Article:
Probably the most noticeable difference with the new Paperwhite is how much faster and more responsive it is than the older models thanks to some hardware upgrades. Page turns, opening menus, navigating the interface, running searches, opening books—everything is faster.
Some folks will be glad to hear the new Paperwhite has a USB-C port. This also helps improve charging times when using a 9W USB power adapter. The Signature Edition also supports wireless charging using Qi wireless chargers, and Amazon’s own wireless charger can fully charge the Paperwhite in under 2 hours.
Amazon claims the new Paperwhite’s battery can last for up to 10 weeks, compared to 6 weeks on the previous model. Battery life does seem excellent so far, especially coming from the Oasis, but it’s hard to fully judge after just a few weeks.
The main difference with the new Kindle Paperwhite is the fact that it’s the first Kindle to use a 6.8-inch E Ink screen. Earlier Paperwhites and most Kindles in general have 6-inch screens so the new one is slightly larger.
The new Paperwhite still has the same flush plastic layer over the screen like the previous Paperwhite 4, and it still has 300 ppi, but contrast is a bit better on the new screen, resulting in darker blacks.
Something about the plastic layer is more fingerprint prone than other flush screens, and it also adds a subtle cloudiness to the screen that I don’t like, but overall the screen does look a little better than before.
I wish they’d offer a version without a flush screen, or at least do whatever they did to the Kindle Voyage’s screen to make it look so crisp and clear. The new Paperwhite is better than the Voyage in virtually every way, but here we are 7 years later and it still cannot match the Voyage’s screen. Contrast is better compared to the previous model and the larger display is nice, but it’s just weird how screen clarity peaked in 2014.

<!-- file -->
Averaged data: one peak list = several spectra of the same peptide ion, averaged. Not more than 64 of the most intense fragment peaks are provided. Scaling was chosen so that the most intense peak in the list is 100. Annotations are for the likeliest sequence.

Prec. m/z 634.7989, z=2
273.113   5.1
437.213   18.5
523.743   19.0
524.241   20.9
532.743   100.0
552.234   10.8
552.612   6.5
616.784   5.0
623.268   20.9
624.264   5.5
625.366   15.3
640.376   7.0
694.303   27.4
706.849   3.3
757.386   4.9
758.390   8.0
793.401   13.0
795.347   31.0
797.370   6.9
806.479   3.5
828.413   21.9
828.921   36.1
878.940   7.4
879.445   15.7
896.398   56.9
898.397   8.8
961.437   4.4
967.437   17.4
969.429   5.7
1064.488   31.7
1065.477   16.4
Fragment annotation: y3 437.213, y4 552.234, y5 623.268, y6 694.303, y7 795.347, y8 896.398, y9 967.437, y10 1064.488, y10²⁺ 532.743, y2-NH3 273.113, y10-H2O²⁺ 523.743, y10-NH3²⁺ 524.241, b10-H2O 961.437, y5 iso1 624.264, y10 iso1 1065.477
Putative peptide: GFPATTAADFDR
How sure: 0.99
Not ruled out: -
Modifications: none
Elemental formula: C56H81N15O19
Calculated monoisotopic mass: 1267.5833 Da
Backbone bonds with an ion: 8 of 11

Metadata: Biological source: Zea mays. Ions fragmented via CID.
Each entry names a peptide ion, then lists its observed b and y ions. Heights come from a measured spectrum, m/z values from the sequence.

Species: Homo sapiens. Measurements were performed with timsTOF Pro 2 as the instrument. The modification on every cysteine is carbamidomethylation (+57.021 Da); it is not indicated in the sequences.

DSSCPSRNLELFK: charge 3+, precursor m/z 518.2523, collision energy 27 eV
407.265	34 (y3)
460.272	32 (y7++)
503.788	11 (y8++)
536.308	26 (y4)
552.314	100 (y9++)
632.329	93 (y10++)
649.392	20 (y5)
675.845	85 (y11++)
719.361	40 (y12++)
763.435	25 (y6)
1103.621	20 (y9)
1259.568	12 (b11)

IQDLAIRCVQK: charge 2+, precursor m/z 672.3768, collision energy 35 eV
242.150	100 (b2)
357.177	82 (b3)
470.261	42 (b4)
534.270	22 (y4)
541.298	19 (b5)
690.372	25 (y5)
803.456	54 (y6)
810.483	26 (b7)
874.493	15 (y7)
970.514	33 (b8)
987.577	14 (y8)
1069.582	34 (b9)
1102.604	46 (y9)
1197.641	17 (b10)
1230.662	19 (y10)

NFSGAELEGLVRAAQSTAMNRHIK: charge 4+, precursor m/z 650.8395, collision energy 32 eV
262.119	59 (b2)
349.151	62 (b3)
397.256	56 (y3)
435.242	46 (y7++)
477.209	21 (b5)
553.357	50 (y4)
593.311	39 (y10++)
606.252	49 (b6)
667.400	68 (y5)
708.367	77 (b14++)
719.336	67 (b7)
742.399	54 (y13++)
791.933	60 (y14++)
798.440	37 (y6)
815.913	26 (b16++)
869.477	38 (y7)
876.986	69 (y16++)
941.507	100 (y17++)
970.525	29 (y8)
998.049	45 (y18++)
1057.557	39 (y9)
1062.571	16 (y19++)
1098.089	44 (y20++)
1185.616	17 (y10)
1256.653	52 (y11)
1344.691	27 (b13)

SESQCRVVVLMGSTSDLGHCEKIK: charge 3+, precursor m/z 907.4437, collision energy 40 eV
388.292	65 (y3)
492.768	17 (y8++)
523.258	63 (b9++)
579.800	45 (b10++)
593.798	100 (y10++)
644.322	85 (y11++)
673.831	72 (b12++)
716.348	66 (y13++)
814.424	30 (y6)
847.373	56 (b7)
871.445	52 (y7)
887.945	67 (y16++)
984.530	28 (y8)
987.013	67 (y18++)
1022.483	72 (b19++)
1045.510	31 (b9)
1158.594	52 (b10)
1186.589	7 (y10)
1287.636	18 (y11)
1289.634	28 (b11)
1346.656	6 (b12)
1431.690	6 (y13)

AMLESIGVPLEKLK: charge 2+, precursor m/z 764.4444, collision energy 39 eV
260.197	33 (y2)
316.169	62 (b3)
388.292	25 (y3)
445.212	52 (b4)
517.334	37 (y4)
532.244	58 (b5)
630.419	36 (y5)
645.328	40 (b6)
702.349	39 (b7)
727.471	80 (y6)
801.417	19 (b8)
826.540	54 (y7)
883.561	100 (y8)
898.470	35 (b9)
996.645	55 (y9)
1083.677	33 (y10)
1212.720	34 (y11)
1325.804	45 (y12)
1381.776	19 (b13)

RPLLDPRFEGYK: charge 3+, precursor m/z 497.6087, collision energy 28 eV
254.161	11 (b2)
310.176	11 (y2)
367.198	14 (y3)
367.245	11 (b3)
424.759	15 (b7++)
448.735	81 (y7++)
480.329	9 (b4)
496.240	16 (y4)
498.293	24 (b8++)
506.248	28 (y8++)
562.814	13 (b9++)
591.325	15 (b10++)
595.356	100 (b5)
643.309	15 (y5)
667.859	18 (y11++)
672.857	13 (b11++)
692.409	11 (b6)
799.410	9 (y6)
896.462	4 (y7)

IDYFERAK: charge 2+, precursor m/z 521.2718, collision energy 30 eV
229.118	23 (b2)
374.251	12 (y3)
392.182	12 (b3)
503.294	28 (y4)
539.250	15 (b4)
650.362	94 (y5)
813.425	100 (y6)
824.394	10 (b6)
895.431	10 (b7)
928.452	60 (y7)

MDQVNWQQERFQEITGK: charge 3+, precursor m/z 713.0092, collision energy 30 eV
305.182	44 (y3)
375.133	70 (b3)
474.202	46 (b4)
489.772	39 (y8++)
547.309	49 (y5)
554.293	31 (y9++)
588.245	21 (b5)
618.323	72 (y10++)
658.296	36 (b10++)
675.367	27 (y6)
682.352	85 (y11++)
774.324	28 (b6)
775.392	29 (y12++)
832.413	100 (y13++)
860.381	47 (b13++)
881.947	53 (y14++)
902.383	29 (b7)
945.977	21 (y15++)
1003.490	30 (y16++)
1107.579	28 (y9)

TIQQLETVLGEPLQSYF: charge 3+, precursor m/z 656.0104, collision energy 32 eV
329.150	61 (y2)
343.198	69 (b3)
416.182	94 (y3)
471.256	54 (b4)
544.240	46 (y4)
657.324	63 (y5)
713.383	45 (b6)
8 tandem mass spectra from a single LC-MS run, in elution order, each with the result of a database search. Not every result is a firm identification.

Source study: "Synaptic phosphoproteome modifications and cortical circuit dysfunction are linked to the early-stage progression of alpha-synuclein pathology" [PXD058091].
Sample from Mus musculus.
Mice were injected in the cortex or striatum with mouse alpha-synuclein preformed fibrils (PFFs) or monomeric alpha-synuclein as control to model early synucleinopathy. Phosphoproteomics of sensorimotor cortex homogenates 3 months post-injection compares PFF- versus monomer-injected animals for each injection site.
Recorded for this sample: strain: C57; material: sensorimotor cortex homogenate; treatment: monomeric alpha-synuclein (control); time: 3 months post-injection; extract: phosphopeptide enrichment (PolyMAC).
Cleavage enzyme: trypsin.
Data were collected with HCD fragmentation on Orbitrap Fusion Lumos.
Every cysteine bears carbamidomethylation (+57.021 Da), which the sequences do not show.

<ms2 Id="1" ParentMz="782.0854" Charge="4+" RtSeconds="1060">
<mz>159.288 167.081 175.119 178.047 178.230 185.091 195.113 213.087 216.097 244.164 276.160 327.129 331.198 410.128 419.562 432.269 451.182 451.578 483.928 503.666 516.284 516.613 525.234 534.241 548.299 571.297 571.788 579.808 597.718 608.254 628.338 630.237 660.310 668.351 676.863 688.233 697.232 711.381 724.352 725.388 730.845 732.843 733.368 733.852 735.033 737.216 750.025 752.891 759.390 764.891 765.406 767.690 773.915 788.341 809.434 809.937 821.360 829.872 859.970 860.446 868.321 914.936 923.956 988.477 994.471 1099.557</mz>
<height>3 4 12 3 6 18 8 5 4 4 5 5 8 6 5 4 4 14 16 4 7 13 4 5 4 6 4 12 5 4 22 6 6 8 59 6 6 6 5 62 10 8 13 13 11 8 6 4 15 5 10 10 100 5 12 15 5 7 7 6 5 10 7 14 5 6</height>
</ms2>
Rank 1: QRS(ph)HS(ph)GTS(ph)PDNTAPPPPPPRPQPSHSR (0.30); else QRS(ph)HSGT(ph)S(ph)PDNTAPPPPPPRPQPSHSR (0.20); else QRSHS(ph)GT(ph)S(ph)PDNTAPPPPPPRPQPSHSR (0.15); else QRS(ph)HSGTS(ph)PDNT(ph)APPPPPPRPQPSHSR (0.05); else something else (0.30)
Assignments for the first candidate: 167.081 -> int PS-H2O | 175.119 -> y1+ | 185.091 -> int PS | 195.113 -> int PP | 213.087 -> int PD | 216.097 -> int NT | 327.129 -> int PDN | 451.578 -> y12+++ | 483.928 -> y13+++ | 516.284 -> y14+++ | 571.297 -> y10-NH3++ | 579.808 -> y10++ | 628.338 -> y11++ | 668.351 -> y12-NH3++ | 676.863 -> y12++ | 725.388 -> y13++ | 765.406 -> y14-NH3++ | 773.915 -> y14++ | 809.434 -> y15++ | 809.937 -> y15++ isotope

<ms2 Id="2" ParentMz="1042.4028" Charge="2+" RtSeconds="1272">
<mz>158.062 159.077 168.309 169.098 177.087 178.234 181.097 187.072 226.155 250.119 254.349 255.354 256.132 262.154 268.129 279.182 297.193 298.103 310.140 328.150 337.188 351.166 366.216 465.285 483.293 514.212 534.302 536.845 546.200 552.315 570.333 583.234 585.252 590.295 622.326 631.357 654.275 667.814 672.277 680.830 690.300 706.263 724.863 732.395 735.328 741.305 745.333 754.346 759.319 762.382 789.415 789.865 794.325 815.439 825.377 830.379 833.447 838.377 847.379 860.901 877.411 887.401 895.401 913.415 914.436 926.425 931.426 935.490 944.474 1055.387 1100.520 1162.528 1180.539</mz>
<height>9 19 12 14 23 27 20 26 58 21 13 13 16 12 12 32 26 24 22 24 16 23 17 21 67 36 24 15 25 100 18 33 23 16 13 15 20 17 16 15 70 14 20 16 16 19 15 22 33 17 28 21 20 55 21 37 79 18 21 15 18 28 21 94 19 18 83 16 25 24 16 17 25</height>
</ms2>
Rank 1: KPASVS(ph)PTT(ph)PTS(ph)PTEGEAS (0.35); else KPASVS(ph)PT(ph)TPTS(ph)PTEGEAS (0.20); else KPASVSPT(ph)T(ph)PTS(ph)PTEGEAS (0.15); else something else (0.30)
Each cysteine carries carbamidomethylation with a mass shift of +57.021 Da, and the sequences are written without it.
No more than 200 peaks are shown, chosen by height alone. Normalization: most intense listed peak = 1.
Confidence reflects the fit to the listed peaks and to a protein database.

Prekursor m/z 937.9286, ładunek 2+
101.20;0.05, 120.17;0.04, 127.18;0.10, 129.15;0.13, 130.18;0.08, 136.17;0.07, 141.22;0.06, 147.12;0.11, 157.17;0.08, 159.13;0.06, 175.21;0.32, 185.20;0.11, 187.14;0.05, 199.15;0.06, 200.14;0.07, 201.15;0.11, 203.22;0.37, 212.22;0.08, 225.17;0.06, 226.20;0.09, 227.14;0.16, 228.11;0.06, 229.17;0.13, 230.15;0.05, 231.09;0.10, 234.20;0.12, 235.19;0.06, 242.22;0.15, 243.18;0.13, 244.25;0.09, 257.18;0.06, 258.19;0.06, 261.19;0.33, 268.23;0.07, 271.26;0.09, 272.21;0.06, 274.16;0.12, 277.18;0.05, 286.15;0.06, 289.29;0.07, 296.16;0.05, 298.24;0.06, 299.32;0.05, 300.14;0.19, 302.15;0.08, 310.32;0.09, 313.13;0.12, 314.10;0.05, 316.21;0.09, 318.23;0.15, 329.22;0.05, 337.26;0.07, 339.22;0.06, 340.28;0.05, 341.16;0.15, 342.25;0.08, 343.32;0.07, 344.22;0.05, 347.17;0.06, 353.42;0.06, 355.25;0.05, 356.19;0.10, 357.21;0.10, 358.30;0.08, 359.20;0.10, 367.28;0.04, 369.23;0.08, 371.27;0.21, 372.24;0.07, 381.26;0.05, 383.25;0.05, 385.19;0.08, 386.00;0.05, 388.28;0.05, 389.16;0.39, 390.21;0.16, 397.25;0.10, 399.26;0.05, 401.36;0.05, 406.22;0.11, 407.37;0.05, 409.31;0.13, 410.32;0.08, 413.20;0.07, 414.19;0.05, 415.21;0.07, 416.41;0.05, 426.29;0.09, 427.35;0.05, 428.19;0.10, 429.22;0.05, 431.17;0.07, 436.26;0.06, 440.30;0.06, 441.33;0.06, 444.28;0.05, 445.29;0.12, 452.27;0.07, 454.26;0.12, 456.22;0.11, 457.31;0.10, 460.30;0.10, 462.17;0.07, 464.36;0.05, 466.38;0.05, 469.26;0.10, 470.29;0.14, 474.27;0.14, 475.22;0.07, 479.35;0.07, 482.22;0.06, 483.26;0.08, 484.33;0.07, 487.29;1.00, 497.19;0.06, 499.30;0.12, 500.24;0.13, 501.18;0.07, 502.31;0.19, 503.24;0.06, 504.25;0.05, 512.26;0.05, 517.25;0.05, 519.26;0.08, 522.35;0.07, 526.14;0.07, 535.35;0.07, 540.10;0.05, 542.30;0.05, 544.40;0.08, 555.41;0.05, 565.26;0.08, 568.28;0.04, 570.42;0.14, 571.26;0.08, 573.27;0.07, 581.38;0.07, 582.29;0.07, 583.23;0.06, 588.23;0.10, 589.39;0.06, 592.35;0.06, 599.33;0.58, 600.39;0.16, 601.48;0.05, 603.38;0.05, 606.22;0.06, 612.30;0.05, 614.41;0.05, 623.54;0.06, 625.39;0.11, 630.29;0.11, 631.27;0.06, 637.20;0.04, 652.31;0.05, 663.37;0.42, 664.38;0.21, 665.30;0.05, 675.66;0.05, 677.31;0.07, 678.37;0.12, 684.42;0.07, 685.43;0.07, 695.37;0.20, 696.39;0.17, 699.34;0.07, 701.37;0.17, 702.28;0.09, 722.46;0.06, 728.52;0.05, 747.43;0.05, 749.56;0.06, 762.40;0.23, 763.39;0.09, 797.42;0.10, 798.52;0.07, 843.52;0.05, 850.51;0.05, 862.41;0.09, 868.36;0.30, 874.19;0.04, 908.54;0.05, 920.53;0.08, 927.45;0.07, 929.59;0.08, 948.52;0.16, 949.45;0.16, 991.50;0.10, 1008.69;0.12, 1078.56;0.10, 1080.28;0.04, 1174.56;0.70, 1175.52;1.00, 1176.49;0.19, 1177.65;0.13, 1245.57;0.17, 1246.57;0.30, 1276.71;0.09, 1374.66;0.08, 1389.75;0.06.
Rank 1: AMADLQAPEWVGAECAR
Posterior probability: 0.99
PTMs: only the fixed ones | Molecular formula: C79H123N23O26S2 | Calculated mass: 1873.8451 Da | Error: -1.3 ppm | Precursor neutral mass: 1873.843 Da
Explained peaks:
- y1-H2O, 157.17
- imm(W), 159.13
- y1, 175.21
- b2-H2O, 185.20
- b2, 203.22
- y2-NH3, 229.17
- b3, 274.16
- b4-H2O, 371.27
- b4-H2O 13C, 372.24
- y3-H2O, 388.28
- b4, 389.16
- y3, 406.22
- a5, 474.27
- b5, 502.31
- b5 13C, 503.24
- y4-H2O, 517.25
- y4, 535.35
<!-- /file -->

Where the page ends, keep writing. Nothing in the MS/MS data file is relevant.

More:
On the positive side, the frontlight is very evenly-lit, with a nice neutral tone on the cool end, and the addition of the warm light lets you customize the color of the frontlight just like the more expensive Kindle Oasis. The new E Ink screen on the Paperwhite also has much less ghosting than the Oasis.
Before releasing the new Kindle Paperwhite, Amazon started rolling out a new user interface on all Kindles dating back to the Paperwhite 3 from 2015.
Since the 5.13.7 software update, all modern Kindles pretty much have the same exact software features.
The one difference with the new Paperwhite is the addition of a page turn animation setting that you can turn on and off under the More tab in the font menu. It adds a subtle animation that goes across the screen to indicate a page turn. It’s much less annoying than the full page flash normally associated with E Ink screens.
Otherwise the Paperwhite 5 has all the same software features added to earlier Kindles, including Dark Mode for white text on a black background. I’ll post a separate review soon listing all the current software features on Kindles.
More Kindle Paperwhite 5 Reviews
- Kindle Paperwhite Signature Edition Review
- Kindle Paperwhite 5 PDF Review
- Kindle Paperwhite 5 vs Kindle Oasis Comparison
- Kindle Paperwhite 5 vs Paperwhite 4 Comparison
- Kobo Libra 2 vs Kindle Paperwhite 5 Comparison
Kindle Paperwhite 5 Specs
- 6.8-inch E Ink Carta display with 300 ppi.
- Frontlight: 17 LEDs with warm and cool color tones, and the Signature Edition adds a light sensor to automatically adjust frontlight brightness.
- Waterproof – IPX8 rated, tested to withstand being submerged under 2 meters of fresh water for 1 hour.
- 2-point capacitive touchscreen.
- 8GB internal storage, 32GB on Signature Edition.
- USB-C port.
- Supports 2.4 GHz and 5.0 GHz WiFi.
- Battery life: Up to 10 weeks
- Wireless charging (Signature Edition only).
- Supported formats: Kindle Format 8 (AZW3), AZW, KFX, TXT, PDF, MOBI, PRC; and HTML, DOC, DOCX, JPEG, GIF, PNG, BMP through conversion; Audible AAX audio format.
- Weight: 7.23 oz, 205 grams.
- Dimensions: 6.9″ x 4.9″ x .32″ (174 x 125 x 8.1 mm).
- Price: $139-$189 at Amazon.